"What did my mother do, tell the entire town Tim married that floozy?" Tess shook her head in disgust. She prided herself on being a private person, not the subject du jour at the Magpie.
"I meant when you ran out on me two years ago." Cole removed his hat so she clearly saw his face. "Not how your boyfriend cheated on you."
"Fiancewe were engaged, and I didn't run out on you. I'm surprised you noticed, considering your hands were pretty full."
"Ouch!" Cole placed his hand over his heart in a mock attempt to appear wounded. "If I meant that much, you wouldn't have hightailed it back to the big city at the first sign of a couple of rodeo honeys. Jealousy never did look good on you."
If it were only that simple.
Cole was known for his penchant for the female persuasion, going through women like he changed underwear. If he wore any. Despite his string of trophy girls, it hadn't stopped Tess from thinking they'd had a chance at a meaningful and monogamous relationship.
The main reason she'd flown out to Vegas that week was to tell him how much he meant to her. The signs they were moving forward were there, or so she thought. In the end, Tess realized it was more than the buckle bunnies. It was the reality that neither one of them was willing to uproot themselves for the other. His groupies merely opened her eyes a bit wider.
"Let's agree to disagree and leave Vegas in the past."
Cole leaned against his truck and looked at her. "What happened to you?"
"What?" Tess glanced across the street toward the Curl Up and Dye Salon. A facial and a haircut were in order before the day was through. "I'm fine, Cole."
"I fully expected ten minutes of banter, five at the very least. Did New York suck out your soul? The Tess I knew wouldn't give up so easily."
"I'm sure I don't understand what you mean." She didn't have to look up at him to know he was still scrutinizing her.
"Since we're getting things out in the open, yes I heard about your ex-fiance, and if you don't mind me saying, you're better off without him."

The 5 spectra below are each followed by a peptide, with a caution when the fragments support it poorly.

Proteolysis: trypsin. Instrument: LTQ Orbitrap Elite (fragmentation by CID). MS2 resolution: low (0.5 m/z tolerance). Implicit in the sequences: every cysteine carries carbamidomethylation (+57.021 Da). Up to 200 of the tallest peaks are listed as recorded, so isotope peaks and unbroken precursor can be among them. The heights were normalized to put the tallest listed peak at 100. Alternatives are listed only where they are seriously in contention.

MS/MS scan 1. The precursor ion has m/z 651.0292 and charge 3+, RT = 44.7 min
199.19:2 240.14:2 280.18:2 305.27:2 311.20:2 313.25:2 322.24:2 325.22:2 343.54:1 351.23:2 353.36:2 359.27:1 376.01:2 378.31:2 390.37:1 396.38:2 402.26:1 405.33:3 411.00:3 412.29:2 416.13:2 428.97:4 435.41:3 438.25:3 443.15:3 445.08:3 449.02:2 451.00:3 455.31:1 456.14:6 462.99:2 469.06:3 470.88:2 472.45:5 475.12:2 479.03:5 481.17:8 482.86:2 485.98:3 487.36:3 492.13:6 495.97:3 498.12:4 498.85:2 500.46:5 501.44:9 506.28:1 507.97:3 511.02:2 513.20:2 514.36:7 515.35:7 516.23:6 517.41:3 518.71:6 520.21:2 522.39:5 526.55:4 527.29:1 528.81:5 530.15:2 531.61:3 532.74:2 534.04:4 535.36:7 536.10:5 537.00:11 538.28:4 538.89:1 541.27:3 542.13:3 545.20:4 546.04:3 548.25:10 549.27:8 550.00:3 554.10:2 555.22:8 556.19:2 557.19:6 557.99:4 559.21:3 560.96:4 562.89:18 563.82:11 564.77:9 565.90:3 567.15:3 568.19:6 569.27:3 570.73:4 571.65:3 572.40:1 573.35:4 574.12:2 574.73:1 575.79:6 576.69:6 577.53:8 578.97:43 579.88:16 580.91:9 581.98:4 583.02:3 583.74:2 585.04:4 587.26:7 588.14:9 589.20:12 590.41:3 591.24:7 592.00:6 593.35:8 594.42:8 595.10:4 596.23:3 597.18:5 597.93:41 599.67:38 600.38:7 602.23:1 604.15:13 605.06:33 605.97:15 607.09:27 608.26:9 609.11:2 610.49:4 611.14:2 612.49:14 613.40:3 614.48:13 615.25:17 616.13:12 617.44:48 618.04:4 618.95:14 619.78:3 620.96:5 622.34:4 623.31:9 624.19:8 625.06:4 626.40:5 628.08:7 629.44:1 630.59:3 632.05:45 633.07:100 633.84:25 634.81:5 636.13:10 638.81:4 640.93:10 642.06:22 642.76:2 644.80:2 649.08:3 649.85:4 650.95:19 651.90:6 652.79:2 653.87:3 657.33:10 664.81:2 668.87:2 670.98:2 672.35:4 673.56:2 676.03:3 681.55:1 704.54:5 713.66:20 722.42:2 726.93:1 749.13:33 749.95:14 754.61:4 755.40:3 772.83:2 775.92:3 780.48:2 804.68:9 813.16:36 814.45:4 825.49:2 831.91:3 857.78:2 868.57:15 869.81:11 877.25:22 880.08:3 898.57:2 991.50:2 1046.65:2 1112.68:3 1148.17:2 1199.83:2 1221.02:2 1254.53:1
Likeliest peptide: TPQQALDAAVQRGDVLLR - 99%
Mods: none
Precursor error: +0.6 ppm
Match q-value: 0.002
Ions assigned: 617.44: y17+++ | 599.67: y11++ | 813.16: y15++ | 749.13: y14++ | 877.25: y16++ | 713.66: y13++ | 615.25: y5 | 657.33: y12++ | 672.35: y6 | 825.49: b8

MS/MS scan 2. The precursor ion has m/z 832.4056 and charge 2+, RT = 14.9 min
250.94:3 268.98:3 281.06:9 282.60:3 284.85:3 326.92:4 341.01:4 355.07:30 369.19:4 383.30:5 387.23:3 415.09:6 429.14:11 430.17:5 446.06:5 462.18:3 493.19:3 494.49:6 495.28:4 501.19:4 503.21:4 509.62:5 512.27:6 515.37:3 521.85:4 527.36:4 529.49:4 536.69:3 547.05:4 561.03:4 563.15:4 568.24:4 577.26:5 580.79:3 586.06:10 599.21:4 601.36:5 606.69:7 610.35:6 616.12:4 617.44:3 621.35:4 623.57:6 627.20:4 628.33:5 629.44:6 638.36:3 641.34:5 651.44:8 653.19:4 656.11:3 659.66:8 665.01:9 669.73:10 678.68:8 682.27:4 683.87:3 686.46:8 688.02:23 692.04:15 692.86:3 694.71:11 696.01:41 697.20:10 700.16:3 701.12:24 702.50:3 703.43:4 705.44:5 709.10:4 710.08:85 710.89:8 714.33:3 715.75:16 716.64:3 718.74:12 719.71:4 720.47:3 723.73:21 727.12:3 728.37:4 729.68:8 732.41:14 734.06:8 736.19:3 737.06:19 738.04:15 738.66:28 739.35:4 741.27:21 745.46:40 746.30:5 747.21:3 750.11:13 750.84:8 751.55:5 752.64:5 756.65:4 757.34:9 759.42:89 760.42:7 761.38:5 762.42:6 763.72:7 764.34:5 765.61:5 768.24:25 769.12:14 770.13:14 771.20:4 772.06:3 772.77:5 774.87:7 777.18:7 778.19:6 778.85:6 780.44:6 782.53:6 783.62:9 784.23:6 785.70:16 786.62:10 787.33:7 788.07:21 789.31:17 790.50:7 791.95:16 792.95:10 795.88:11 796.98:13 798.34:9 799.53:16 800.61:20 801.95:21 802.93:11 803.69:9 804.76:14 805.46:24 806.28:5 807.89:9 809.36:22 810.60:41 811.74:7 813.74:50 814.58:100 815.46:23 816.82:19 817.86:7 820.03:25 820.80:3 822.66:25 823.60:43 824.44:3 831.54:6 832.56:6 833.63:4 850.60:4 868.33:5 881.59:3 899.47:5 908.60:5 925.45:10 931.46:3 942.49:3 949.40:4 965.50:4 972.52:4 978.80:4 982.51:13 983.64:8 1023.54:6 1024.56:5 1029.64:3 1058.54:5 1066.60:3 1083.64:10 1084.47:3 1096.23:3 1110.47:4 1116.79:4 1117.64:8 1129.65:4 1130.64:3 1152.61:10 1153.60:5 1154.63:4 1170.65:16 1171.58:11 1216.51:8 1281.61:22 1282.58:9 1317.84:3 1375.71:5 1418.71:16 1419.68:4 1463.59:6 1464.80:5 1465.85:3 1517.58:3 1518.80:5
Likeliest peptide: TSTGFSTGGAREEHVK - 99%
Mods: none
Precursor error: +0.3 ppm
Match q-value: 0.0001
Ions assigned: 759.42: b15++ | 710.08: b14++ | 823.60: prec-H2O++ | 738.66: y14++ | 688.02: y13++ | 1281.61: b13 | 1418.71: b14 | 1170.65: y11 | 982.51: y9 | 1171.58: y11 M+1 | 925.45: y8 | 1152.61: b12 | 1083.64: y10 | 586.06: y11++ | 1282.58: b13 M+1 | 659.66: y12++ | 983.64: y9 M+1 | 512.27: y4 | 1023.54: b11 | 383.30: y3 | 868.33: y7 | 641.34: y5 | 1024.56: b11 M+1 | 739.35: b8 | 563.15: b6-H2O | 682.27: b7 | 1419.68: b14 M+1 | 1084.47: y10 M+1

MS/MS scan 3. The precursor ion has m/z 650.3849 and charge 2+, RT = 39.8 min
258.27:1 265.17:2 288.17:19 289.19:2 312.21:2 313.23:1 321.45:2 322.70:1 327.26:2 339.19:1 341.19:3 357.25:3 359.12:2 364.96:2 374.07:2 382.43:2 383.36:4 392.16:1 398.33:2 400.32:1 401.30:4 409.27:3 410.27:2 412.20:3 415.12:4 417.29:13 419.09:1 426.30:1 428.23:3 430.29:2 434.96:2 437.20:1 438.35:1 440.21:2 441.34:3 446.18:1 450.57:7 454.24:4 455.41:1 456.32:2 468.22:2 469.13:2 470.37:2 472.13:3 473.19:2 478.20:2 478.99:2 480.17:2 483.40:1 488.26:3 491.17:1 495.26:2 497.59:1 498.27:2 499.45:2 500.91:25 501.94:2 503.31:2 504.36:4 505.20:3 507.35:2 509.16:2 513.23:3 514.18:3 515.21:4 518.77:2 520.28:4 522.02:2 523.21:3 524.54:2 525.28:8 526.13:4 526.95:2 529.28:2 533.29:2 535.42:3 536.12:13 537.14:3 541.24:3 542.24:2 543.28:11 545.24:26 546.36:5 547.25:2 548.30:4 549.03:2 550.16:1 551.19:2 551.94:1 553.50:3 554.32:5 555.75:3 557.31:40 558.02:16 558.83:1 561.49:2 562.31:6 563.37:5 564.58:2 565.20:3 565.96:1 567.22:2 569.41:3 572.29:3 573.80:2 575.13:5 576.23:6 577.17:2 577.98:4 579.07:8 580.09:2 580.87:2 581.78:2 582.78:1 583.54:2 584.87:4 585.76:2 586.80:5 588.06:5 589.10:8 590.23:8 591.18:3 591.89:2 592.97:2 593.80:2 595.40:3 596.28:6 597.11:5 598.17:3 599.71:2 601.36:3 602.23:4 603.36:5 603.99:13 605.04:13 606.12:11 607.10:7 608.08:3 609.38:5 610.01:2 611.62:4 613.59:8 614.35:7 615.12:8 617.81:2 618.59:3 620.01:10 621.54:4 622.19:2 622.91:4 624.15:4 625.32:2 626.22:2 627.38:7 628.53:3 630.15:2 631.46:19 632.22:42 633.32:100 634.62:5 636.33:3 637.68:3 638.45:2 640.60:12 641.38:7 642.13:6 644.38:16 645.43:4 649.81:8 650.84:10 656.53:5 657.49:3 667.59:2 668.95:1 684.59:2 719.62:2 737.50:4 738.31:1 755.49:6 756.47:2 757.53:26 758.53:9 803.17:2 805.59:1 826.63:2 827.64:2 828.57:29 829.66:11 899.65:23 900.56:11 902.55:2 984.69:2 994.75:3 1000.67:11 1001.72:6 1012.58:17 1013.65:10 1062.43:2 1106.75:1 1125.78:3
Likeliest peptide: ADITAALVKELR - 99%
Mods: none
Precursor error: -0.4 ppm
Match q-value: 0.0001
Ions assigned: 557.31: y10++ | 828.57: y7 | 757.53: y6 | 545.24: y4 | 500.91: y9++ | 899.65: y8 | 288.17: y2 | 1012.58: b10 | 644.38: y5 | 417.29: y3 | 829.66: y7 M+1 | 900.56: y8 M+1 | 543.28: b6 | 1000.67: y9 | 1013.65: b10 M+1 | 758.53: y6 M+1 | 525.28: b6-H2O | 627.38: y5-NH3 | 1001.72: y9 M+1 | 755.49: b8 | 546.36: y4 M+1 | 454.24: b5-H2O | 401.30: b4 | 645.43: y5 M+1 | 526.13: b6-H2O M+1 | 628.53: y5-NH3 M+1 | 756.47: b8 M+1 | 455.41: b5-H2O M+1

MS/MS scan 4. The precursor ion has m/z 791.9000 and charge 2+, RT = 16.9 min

"I do mind because it's none of your business, or anyone else's for that matter."
"Come on, Tess, this is Ramblewood. Everyone's in everybody else's business."
So much for reassurance that she'd survive the next few weeks with her dignity intact. Small-town gossip was something she'd learned to live without when she moved to New York. In a city that big, it was easy to become another face in the crowd. Everyone was so wrapped up in their own lives they didn't care what was going on in yours.
"I miss New York already." Tess slid into the ice-blue rental and started the engine. "Again, Cole, I'm really sorry. Your dad was an incredible man. I'm sure I'll see you around."
"I guarantee it." Cole stood firm at the window. "But I hope, when I do, you'll have found some of that old feistiness we love."
Tess saw an impish glint in his bourbon-colored eyes before he stepped aside. It wouldn't take much persuading to get caught up in them for a lifetime. Had he always looked this good?
"I, uhI need to get going." Shaking her head of the salacious thoughts that churned in her mind, she scrambled for an escape. "It was a long flight and I'm anxious to unwind a bit."
"Your mom's out at my place." Cole slapped his hand down on the hood of the Ford. "You know you're always welcome there and we have a few things to catch up on."
He tipped his hat, nodded and turned to walk into the Magpie. Tess peered over the top of her Ray-Bans. No man could possibly compete with the way Cole's jeans fit across his backside.
With the center of town and Cole behind her, Tess pulled into her parents' gravel driveway. A wisteria-covered arbor stood at the entrance of the slate walk leading to the two-story cream-colored farmhouse. The purple blooms were breathtaking in the spring, but this time of year, the vines had a more mysterious charm, which her mother enhanced with artificial Halloween cobwebs and festive scarecrows.
Spanish moss danced in the breeze as it swung from the gnarled boughs of the majestic live oak in the front yard. Throughout the sweltering Texas summers, the tree shaded the impeccable front yard. Tess never figured out how her mother found the energy to run the luncheonette and still accomplish the countless gardening projects she did every year.
Ricky caterwauled once again.
"Okay, little guy." She hauled the carrier out of the car along with the rest of her luggage. "Let's get you inside."
Tess climbed the pumpkin-lined porch stairs, reaching into her handbag for the key she'd carried since the day she left for college. She knew she should have taken it off her key ring years ago, but there was comfort in realizing she could always go home again. Stopping short of trying the lock, Tess turned the knob and the door opened.
Four dead bolts on Tess's New York apartment door gave her a sense of security. Her parents, on the other hand, had never locked a door in their lives.
The spacious living room and kitchen combination always reminded Tess of The Waltons. The stairs to the left displayed old-fashioned milk bottles on each step. When dairies began to phase out glass bottles in favor of wax cartons and plastic jugs, Maggie had started saving every one she found.